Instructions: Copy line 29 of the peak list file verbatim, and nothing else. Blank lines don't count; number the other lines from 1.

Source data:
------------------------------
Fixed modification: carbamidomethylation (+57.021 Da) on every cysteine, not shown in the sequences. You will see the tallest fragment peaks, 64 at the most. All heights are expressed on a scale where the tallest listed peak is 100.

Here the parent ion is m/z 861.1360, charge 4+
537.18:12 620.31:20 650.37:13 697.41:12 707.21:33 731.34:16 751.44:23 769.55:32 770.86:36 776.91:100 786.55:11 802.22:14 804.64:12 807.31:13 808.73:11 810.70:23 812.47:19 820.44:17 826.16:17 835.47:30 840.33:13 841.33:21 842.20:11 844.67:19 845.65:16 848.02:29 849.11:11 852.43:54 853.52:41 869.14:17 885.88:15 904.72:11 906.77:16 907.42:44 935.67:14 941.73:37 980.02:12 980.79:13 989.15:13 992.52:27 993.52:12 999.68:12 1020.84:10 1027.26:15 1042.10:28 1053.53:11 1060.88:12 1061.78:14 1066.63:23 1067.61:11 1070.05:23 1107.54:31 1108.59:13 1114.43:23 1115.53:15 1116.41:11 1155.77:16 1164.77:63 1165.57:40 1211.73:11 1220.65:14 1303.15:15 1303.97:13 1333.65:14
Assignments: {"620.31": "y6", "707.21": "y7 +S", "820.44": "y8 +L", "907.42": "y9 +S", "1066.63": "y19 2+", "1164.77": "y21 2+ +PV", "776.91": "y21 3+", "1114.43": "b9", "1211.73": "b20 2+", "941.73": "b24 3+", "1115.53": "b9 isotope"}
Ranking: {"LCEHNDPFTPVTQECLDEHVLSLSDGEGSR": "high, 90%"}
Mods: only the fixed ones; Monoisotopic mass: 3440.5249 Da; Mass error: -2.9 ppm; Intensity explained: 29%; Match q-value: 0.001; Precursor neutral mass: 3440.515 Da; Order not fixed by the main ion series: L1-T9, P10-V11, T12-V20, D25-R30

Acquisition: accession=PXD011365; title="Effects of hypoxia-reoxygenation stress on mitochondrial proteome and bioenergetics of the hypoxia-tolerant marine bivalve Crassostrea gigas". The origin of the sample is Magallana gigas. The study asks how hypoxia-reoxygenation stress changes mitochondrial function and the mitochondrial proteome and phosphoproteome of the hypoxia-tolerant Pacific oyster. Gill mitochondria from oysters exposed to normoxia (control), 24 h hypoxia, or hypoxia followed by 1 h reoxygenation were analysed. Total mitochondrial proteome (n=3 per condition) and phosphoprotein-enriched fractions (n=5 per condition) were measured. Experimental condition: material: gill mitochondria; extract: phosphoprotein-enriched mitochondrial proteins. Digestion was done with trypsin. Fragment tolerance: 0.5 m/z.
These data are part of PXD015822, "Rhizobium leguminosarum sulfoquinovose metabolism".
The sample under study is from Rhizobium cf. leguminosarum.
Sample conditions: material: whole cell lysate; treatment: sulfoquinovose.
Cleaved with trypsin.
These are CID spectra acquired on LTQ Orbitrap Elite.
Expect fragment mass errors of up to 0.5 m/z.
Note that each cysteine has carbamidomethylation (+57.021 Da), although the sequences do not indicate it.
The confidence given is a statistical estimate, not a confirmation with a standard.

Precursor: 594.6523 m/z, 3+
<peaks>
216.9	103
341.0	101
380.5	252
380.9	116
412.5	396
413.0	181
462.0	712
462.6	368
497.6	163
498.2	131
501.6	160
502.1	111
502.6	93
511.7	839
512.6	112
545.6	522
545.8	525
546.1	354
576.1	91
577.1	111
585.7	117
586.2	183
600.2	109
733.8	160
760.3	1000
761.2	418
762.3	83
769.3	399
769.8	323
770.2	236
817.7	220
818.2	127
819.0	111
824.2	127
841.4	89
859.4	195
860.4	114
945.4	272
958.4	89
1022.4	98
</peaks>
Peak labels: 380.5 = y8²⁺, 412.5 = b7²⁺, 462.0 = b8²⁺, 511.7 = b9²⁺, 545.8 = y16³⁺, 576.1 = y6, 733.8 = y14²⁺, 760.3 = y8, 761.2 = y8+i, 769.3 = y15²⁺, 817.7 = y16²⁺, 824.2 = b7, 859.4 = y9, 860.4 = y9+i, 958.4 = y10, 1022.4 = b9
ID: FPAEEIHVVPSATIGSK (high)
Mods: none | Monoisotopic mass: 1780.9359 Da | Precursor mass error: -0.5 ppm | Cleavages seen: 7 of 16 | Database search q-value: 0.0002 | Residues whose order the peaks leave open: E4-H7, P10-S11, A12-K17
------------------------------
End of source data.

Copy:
502.1	111